New planning regulation will help create jobs and low cost homes
From next month Brighton & Hove City Council introduces measures to protect office space in central Brighton and at other key employment sites.
Councillors at the Policy & Resources Committee yesterday (12 June) confirmed an article 4 direction which will mean that developers must obtain planning permission to change the use of their offices to residential space in central Brighton, New England Quarter and London Road, as well as the Edward Street Quarter and City Park office sites.
The council made the decision following a temporary change in planning law introduced by the government in May 2013 that has removed the need to obtain planning permission for change of use from office space to residential. The council and their leading partners in economic development of the city fear that this could affect the city’s business growth.
Brighton & Hove City Council is one of the first in the country to implement an article 4 direction in certain areas of the city to ensure that owners of office buildings still need planning permission. It will also enable the council to negotiate community benefits and affordable housing if change of use is recommended. As with all planning applications, each will be considered on its own merits.
Councillor Jason Kitcat, chair of the Policy & Resources Committee, said: “We recognise the need for new homes in the city, but converting offices into housing in key employment areas means the space is no longer there to create the employment opportunities the city will need over the next 20 years.
“The city centre, New England Quarter and London Road area are very well located for business as they offer affordable workspace for new companies. Many creative, digital and information technology businesses are in these areas and the sector is growing at twice the national average. The government recognised this with a £5 million award to provide ultrafast broadband services to serve central Brighton.
“Allowing conversions to go through without planning permission also removes the right of local people to have a say on proposals. Some applications may well be suitable for conversion to some housing so it is important that we have the opportunity to negotiate a percentage of affordable homes to help people for whom buying or renting a home in the city is out of reach.”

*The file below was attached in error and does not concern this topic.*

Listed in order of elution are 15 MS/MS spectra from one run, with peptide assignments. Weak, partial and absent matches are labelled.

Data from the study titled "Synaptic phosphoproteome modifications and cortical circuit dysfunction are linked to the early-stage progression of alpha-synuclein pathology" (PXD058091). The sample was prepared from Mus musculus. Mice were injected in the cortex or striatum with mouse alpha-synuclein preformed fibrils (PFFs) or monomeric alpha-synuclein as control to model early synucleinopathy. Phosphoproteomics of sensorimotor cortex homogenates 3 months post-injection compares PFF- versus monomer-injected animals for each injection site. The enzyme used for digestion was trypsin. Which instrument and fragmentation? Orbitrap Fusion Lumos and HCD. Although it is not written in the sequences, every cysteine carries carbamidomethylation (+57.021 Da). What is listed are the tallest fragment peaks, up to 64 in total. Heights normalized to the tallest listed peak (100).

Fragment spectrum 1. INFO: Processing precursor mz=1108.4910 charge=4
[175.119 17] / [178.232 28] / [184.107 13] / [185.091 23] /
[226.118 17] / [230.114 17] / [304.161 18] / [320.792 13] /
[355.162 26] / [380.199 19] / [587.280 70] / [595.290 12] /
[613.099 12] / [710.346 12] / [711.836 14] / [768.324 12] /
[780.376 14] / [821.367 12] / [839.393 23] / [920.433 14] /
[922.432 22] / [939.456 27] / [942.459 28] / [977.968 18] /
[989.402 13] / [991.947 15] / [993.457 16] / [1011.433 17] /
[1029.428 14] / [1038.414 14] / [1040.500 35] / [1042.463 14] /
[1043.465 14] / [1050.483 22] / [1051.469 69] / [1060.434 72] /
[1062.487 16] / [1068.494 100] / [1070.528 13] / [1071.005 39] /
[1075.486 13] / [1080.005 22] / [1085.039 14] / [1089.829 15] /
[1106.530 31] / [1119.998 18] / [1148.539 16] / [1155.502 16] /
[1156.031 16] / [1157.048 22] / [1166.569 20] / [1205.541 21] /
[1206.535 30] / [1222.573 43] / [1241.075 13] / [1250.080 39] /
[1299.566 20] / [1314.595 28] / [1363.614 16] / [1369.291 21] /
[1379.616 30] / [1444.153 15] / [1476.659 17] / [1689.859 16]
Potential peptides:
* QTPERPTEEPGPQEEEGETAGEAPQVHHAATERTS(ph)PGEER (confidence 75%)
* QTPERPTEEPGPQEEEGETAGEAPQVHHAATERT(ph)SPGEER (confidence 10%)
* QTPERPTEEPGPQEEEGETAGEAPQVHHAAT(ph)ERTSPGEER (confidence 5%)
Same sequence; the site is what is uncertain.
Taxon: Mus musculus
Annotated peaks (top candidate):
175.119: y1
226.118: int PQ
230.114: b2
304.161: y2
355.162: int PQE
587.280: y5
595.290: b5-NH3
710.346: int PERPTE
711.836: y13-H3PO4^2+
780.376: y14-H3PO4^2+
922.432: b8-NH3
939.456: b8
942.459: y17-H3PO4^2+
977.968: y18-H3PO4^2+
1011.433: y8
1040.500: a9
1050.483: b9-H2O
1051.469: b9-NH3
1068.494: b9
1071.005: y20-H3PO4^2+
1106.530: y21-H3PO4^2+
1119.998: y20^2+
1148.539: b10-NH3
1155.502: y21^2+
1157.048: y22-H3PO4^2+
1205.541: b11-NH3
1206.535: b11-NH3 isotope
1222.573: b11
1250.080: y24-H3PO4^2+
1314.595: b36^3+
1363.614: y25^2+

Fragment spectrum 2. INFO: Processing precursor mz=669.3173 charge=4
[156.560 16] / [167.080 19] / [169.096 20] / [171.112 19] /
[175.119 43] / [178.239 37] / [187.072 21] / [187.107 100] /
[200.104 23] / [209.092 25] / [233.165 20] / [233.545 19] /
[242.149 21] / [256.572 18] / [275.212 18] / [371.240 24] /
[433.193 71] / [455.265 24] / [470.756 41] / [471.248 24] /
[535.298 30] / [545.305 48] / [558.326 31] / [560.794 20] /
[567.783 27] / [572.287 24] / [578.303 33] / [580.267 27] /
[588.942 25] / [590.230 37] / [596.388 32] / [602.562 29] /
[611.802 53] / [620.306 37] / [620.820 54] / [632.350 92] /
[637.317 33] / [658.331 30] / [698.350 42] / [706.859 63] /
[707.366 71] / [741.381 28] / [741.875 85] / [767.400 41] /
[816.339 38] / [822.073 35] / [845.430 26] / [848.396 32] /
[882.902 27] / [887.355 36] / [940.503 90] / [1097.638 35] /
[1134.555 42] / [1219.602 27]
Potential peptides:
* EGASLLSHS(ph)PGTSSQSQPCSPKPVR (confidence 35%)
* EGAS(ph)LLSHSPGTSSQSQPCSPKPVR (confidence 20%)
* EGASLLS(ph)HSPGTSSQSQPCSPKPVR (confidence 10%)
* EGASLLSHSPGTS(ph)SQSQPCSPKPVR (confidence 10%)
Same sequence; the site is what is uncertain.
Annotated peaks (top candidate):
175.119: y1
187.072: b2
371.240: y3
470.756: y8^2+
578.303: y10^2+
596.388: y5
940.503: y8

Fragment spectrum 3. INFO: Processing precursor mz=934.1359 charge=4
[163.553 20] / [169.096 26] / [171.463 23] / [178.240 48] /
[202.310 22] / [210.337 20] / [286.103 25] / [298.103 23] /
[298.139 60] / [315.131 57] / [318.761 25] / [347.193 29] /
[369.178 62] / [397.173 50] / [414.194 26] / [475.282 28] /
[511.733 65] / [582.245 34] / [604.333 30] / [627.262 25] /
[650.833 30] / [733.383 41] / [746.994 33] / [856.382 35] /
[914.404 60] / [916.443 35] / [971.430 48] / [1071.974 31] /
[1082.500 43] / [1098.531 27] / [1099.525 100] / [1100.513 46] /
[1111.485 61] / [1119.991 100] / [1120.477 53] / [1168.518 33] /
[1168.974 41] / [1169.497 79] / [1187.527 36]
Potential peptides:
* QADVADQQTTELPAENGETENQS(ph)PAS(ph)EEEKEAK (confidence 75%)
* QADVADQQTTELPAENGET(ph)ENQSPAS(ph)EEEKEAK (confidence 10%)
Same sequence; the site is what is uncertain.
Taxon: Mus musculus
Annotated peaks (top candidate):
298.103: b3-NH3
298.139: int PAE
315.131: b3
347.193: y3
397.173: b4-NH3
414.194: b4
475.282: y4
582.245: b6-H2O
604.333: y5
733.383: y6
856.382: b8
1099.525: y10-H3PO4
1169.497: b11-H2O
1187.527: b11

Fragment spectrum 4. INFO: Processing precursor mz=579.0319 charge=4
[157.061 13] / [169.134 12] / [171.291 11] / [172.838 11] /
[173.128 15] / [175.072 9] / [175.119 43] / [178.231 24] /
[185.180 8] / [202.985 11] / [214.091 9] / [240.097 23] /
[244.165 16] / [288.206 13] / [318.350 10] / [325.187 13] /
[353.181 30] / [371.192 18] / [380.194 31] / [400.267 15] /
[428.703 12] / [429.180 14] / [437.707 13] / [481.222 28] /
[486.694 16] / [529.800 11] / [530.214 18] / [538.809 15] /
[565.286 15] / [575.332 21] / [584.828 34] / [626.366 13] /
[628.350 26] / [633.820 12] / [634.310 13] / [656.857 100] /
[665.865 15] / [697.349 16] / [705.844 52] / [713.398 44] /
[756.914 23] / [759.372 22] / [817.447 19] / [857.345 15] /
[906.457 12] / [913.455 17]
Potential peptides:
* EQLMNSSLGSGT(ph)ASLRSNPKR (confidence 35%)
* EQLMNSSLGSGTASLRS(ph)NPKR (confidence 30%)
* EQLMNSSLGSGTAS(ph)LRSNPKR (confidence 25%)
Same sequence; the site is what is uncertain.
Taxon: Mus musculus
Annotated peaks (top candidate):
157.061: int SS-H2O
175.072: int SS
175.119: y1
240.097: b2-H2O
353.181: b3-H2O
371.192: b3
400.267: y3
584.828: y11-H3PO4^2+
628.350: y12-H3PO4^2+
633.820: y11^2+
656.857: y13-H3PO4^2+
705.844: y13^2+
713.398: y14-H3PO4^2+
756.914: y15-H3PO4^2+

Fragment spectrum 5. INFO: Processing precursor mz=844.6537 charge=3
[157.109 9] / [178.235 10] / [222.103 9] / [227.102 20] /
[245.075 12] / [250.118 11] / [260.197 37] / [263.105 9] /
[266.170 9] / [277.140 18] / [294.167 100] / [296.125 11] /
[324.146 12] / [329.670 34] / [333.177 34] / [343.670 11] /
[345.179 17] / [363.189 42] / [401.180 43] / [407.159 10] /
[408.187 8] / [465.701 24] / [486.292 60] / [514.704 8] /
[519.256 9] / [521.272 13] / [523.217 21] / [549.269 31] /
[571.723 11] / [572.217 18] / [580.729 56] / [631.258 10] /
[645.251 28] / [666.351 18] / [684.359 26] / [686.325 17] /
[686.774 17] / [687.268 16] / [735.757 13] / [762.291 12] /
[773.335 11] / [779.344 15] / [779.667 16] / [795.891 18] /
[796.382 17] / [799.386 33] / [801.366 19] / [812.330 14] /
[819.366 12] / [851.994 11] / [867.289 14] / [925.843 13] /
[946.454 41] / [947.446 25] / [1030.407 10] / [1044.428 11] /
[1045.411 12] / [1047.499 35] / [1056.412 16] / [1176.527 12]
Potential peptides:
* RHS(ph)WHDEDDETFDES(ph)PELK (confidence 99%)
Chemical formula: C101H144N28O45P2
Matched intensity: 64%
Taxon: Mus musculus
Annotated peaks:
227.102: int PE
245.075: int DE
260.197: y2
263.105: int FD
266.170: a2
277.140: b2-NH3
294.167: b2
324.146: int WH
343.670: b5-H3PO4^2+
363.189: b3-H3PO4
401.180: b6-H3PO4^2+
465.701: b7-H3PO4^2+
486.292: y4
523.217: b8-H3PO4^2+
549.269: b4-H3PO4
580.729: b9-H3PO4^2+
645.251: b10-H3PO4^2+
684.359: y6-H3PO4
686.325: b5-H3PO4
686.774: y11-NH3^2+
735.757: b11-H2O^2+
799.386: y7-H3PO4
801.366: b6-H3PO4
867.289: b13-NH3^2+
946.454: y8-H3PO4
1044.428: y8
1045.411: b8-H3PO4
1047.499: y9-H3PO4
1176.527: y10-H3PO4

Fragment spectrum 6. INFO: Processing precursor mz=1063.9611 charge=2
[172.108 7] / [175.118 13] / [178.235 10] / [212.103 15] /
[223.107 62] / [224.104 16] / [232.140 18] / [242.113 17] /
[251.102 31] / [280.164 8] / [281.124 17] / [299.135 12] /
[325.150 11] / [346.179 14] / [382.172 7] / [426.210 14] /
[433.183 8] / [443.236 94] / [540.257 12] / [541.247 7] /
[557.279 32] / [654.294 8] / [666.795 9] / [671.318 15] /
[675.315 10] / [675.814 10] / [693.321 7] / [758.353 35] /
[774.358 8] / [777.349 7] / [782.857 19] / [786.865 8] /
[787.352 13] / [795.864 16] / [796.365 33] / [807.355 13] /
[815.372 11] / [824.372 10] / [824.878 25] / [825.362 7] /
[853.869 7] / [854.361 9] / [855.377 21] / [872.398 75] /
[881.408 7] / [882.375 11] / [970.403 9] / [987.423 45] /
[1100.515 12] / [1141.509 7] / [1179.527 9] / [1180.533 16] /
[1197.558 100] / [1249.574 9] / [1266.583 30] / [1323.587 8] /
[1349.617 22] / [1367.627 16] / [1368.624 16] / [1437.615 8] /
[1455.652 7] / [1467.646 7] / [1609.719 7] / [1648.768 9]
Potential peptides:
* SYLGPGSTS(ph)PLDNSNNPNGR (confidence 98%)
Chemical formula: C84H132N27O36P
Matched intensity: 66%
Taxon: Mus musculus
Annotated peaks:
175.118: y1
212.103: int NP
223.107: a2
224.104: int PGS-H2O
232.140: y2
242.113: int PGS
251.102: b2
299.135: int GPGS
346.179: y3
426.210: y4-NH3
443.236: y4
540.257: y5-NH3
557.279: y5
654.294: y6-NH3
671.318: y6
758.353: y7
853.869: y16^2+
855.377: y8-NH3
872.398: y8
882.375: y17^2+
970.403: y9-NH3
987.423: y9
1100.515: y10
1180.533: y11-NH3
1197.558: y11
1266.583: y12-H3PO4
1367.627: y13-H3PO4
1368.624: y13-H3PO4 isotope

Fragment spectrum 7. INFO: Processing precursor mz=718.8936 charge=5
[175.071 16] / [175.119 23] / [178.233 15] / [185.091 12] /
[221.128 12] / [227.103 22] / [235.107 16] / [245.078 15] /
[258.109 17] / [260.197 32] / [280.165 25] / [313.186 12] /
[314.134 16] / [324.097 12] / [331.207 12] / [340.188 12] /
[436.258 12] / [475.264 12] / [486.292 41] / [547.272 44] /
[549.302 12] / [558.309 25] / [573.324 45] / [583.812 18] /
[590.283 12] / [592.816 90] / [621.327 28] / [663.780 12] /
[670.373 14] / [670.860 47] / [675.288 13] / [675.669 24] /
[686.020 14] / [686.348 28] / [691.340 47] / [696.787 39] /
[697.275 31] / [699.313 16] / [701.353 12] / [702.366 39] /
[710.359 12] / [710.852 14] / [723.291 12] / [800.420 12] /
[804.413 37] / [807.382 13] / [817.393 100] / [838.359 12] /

The article 4 direction has been subject to public consultation and the council has taken the responses into account in its decision to confirm the direction. The new local regulation will come into force on 25 July 2014.
Requiring planning permission in the selected areas will not mean that office space can never be converted to homes. Annual average losses of 3,000 square metres of office space to other uses shows that the council considers change of use applications on merit against local planning policies.
Councillor Kitcat added: “Having limited space means that we need to provide a balance so that growing businesses have affordable premises where they can develop and provide future employment.
“This new regulation will give the council control through the planning process to help protect existing office supply that is of the greatest importance to the city’s economy.”
Brighton and Hove is one of the fastest growing economies in the south east. Over the past 15 years job growth has exceeded the regional and national average. The Centre for Cities identified it as having the second highest per capita stock of business outside London and a 5.3% growth in private sector jobs, the fourth highest in the country.
Forecasts show that the city has the potential to generate 20,000 jobs over the next two decades, of which about 7,900 (40%), will require office premises.
Central Brighton accounts for 32% of the city’s stock of office space and the economic cost of losing even 10% of it could be equal to a loss or displacement of up to 700 office-based jobs, with an impact of £25.6 million Gross Value Added (GVA) a year.
Brighton & Hove was one of around 160 councils to apply to the government for an exemption to the policy as a practical way of protecting businesses and jobs in the city but only 17 local authorities were successful.
The Economic Partnership, Coast to Capital Local Enterprise Partnership and Wired Sussex all supported the council’s application for an exemption.
Between 1 June 2013 and 31 March 2014 there were 61 prior approval applications to turn offices into homes in the city and 35 have been approved. If all were implemented it would lead to a loss of nearly 14,600 square metres of office space, which is four times the annual average rate of office losses in recent times. Through the government’s permitted development right changes, the council does have some say in whether these are approved, but can only decline them on grounds of lack of transport links, contamination or flooding.
Following the consultation on the article 4 direction, the council amended the article 4 area to remove most of Western Road and the Brighton Centre and area to the west. The council listened to businesses and recognised that Western Road is less commercially attractive for office use and that Brighton Centre and the area to the west are not office areas.